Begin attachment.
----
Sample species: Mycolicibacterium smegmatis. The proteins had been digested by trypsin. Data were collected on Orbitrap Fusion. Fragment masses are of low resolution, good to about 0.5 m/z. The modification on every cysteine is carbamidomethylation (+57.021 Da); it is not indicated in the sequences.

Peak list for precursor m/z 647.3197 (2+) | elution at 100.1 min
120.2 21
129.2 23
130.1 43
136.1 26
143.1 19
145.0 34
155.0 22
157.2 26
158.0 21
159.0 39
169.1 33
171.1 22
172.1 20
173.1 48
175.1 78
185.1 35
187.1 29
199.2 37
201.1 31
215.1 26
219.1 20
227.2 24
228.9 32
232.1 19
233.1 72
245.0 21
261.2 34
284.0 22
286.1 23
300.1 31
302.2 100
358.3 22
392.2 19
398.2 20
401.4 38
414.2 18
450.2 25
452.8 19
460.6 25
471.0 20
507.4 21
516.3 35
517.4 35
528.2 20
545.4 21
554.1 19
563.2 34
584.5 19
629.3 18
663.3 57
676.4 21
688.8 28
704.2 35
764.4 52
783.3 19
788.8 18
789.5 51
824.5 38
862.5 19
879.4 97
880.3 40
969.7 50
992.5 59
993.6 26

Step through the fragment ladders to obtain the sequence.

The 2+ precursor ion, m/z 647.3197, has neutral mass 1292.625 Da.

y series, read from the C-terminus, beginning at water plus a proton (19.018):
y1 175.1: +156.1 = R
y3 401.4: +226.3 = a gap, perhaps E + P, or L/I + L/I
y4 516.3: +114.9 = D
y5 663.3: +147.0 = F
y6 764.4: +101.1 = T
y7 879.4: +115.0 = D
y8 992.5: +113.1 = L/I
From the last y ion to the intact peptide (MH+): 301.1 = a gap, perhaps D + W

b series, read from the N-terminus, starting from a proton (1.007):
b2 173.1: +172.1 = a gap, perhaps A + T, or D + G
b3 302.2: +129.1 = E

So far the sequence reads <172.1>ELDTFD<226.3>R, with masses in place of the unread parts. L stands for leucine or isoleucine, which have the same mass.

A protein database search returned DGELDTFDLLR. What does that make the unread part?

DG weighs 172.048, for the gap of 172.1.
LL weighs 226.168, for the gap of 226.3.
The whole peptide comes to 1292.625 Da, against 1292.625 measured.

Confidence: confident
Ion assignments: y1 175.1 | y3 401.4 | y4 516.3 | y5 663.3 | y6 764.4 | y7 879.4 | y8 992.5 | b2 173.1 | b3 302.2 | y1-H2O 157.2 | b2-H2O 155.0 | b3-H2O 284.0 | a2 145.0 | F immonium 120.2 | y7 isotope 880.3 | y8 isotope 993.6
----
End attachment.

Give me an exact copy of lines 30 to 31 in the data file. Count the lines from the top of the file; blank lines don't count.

284.0 22
286.1 23